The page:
Conclusion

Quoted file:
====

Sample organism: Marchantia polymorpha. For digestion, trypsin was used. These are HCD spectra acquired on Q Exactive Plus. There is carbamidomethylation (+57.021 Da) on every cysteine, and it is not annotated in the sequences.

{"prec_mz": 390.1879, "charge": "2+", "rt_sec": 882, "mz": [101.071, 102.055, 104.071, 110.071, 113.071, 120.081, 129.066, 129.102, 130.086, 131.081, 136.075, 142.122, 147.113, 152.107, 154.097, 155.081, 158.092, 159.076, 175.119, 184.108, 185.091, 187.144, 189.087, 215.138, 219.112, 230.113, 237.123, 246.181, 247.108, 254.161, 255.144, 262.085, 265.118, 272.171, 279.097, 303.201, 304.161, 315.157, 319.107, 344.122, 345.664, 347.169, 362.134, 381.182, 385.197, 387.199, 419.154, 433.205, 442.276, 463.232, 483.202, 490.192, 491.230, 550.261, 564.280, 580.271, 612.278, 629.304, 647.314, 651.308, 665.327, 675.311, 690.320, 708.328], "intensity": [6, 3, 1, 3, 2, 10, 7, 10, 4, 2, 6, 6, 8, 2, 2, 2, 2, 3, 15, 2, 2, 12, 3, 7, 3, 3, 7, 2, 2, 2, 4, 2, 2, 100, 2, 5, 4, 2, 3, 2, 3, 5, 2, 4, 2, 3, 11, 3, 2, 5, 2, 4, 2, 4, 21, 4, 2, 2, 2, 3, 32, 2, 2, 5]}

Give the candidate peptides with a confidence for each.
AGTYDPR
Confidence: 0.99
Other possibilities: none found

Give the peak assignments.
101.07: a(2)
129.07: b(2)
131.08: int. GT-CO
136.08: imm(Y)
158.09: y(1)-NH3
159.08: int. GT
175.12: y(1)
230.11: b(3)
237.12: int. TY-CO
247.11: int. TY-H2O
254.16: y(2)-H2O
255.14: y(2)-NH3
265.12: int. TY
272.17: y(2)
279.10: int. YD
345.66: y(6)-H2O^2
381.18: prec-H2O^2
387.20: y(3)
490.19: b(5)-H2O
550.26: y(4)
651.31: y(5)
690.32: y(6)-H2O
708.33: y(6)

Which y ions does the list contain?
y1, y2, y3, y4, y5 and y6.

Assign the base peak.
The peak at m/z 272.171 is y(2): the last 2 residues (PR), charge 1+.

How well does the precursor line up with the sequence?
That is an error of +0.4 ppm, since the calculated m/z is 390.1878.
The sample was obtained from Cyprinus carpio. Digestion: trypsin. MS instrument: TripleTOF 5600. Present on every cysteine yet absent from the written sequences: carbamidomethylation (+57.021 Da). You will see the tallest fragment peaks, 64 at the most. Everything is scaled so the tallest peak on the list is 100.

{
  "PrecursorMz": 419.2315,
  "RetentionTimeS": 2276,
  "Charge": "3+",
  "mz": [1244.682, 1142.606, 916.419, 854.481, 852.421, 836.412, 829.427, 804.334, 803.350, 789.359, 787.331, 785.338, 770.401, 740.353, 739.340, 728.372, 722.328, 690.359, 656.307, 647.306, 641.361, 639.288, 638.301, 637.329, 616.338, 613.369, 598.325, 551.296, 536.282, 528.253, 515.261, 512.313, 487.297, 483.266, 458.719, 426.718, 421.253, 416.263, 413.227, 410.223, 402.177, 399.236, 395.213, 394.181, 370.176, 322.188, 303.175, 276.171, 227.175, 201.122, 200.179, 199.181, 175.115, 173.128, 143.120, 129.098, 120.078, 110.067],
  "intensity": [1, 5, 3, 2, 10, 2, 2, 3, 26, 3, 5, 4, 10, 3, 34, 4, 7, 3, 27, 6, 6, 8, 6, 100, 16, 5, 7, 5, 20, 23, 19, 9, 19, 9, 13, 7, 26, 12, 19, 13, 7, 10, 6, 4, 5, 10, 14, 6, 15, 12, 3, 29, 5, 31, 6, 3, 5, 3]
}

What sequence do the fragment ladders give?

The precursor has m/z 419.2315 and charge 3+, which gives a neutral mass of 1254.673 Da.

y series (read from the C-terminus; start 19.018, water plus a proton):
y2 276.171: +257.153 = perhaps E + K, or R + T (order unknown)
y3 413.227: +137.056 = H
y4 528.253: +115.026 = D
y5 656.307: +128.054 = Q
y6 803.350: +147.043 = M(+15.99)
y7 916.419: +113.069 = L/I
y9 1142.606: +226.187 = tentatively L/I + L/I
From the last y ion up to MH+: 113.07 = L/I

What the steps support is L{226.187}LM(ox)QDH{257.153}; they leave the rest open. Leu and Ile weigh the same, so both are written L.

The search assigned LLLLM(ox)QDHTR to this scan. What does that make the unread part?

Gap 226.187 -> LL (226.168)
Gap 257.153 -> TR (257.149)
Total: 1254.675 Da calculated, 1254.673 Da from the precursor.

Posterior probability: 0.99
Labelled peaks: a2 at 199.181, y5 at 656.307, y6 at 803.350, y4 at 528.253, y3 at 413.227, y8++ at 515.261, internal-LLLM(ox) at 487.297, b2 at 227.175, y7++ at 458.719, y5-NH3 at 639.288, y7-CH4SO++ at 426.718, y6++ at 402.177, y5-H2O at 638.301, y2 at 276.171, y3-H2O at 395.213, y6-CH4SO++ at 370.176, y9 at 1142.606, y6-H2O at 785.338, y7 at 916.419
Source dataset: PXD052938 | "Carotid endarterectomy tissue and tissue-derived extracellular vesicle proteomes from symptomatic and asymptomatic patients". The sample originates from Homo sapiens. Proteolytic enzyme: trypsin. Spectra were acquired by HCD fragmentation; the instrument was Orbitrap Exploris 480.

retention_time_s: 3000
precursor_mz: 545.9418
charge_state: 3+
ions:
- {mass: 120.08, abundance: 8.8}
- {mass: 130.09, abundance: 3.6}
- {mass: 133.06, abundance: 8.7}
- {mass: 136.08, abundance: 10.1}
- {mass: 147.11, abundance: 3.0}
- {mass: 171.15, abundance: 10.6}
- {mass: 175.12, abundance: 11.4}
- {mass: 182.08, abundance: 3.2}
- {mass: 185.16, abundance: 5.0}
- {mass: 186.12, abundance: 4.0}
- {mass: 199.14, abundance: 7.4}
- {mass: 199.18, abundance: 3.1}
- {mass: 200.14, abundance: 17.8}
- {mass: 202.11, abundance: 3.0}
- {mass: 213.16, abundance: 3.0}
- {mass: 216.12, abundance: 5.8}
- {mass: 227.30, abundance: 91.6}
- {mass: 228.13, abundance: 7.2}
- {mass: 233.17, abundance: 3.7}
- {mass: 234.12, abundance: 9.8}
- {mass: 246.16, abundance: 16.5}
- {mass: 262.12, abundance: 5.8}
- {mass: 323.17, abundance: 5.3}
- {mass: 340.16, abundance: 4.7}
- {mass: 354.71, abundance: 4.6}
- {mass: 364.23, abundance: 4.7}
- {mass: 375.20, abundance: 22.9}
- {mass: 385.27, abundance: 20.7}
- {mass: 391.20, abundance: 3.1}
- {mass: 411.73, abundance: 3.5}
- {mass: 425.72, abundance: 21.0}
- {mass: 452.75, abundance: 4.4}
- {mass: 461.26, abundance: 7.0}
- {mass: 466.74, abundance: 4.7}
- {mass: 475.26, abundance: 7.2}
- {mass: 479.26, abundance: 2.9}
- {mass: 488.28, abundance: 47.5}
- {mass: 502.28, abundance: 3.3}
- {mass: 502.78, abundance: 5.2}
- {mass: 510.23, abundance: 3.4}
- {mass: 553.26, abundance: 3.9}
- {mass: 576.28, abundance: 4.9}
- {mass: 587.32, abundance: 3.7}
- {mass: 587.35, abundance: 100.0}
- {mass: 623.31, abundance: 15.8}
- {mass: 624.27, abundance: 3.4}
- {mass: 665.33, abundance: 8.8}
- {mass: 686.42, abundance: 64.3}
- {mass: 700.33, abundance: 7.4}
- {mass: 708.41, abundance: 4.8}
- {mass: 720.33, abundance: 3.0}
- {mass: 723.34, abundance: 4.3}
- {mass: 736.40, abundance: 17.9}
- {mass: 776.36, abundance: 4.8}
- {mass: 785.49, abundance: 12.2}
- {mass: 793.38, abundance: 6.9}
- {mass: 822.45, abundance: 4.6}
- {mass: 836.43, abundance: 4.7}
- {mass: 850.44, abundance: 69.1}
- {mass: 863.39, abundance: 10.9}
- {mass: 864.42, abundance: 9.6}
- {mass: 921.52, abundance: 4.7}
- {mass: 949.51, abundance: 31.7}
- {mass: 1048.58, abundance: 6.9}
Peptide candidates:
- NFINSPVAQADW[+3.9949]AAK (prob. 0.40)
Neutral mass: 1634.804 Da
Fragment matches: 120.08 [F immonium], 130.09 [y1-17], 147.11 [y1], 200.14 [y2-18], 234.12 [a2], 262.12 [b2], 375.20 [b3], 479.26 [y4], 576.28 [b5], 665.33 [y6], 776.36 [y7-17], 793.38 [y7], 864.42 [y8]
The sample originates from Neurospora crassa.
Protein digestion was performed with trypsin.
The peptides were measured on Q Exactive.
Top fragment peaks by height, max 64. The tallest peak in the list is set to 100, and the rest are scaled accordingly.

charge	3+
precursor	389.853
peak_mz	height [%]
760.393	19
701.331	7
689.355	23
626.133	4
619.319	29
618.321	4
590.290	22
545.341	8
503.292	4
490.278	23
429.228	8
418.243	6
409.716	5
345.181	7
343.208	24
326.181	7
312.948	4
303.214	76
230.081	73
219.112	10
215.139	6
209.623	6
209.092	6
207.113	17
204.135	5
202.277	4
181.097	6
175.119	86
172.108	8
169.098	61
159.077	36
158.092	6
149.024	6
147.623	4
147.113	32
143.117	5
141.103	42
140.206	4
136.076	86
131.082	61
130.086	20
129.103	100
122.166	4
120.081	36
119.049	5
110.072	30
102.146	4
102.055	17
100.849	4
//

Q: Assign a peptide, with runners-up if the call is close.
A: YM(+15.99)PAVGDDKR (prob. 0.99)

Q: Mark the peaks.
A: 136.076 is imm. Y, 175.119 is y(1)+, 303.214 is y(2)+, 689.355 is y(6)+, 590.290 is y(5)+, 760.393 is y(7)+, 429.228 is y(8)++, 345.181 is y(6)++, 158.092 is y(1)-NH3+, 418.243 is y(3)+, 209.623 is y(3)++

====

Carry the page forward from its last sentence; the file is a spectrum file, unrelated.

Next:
In the USA, IPR protection for plants can be secured through utility patents or PVPCs under the PVPA of 1970. A crucial difference between these two modes of protection concerns the so-called RE: PVP certificates allow it, whereas patents do not. When innovation is sequential and cumulative, as in plant breeding, the economic implications of the RE are not completely understood. The simple model and preliminary analysis presented in this chapter suggest that the RE inevitably weakens the ex ante incentive for private firms to innovate. Although this chapter does not explicitly consider the welfare implications, from society's perspective, of the two modes of protection analysed, the private incentive effects that have been uncovered allow some interesting conclusions. When R&D costs are low, relative to the potential returns, the reduced incentives may be immaterial, and the RE may be desirable because it ensures a larger pool of innovators for follow-up inventions. But when research is relatively costly and/or risky, as is arguably the case with pre-breeding germplasm development, an IPR system centred on the features of standard PBRs (i.e. allowing for a fairly liberal RE) does not deliver the desired innovation incentive for private firms.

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